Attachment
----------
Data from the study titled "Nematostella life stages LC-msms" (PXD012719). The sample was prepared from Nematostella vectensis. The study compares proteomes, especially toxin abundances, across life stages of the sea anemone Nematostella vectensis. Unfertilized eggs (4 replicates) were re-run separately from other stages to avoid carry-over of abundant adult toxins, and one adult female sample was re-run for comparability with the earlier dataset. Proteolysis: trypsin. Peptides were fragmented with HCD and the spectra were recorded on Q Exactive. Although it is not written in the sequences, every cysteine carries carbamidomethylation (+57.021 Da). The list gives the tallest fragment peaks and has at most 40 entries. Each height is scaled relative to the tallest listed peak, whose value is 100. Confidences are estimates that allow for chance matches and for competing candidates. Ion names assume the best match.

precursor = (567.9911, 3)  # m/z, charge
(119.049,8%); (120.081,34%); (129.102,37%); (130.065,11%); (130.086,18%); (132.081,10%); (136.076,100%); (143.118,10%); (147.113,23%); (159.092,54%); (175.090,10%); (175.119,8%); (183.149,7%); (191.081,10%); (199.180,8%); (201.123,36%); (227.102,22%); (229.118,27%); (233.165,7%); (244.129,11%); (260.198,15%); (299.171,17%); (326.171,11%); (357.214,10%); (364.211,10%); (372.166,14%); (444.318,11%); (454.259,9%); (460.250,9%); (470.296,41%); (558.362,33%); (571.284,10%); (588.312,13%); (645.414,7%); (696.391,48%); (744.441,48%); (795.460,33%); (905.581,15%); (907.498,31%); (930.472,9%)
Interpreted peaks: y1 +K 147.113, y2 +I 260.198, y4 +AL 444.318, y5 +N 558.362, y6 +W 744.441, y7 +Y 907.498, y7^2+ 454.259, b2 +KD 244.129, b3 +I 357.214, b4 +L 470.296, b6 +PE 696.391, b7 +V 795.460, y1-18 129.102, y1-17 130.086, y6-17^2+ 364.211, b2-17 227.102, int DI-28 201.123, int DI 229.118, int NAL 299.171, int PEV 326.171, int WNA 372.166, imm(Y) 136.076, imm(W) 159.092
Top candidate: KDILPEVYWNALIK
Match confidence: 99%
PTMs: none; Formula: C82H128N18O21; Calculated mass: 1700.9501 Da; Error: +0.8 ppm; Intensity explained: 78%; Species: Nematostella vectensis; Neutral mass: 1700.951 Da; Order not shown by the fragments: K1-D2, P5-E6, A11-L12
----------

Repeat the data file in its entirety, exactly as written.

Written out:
Data from the study titled "Nematostella life stages LC-msms" (PXD012719). The sample was prepared from Nematostella vectensis. The study compares proteomes, especially toxin abundances, across life stages of the sea anemone Nematostella vectensis. Unfertilized eggs (4 replicates) were re-run separately from other stages to avoid carry-over of abundant adult toxins, and one adult female sample was re-run for comparability with the earlier dataset. Proteolysis: trypsin. Peptides were fragmented with HCD and the spectra were recorded on Q Exactive. Although it is not written in the sequences, every cysteine carries carbamidomethylation (+57.021 Da). The list gives the tallest fragment peaks and has at most 40 entries. Each height is scaled relative to the tallest listed peak, whose value is 100. Confidences are estimates that allow for chance matches and for competing candidates. Ion names assume the best match.

precursor = (567.9911, 3)  # m/z, charge
(119.049,8%); (120.081,34%); (129.102,37%); (130.065,11%); (130.086,18%); (132.081,10%); (136.076,100%); (143.118,10%); (147.113,23%); (159.092,54%); (175.090,10%); (175.119,8%); (183.149,7%); (191.081,10%); (199.180,8%); (201.123,36%); (227.102,22%); (229.118,27%); (233.165,7%); (244.129,11%); (260.198,15%); (299.171,17%); (326.171,11%); (357.214,10%); (364.211,10%); (372.166,14%); (444.318,11%); (454.259,9%); (460.250,9%); (470.296,41%); (558.362,33%); (571.284,10%); (588.312,13%); (645.414,7%); (696.391,48%); (744.441,48%); (795.460,33%); (905.581,15%); (907.498,31%); (930.472,9%)
Interpreted peaks: y1 +K 147.113, y2 +I 260.198, y4 +AL 444.318, y5 +N 558.362, y6 +W 744.441, y7 +Y 907.498, y7^2+ 454.259, b2 +KD 244.129, b3 +I 357.214, b4 +L 470.296, b6 +PE 696.391, b7 +V 795.460, y1-18 129.102, y1-17 130.086, y6-17^2+ 364.211, b2-17 227.102, int DI-28 201.123, int DI 229.118, int NAL 299.171, int PEV 326.171, int WNA 372.166, imm(Y) 136.076, imm(W) 159.092
Top candidate: KDILPEVYWNALIK
Match confidence: 99%
PTMs: none; Formula: C82H128N18O21; Calculated mass: 1700.9501 Da; Error: +0.8 ppm; Intensity explained: 78%; Species: Nematostella vectensis; Neutral mass: 1700.951 Da; Order not shown by the fragments: K1-D2, P5-E6, A11-L12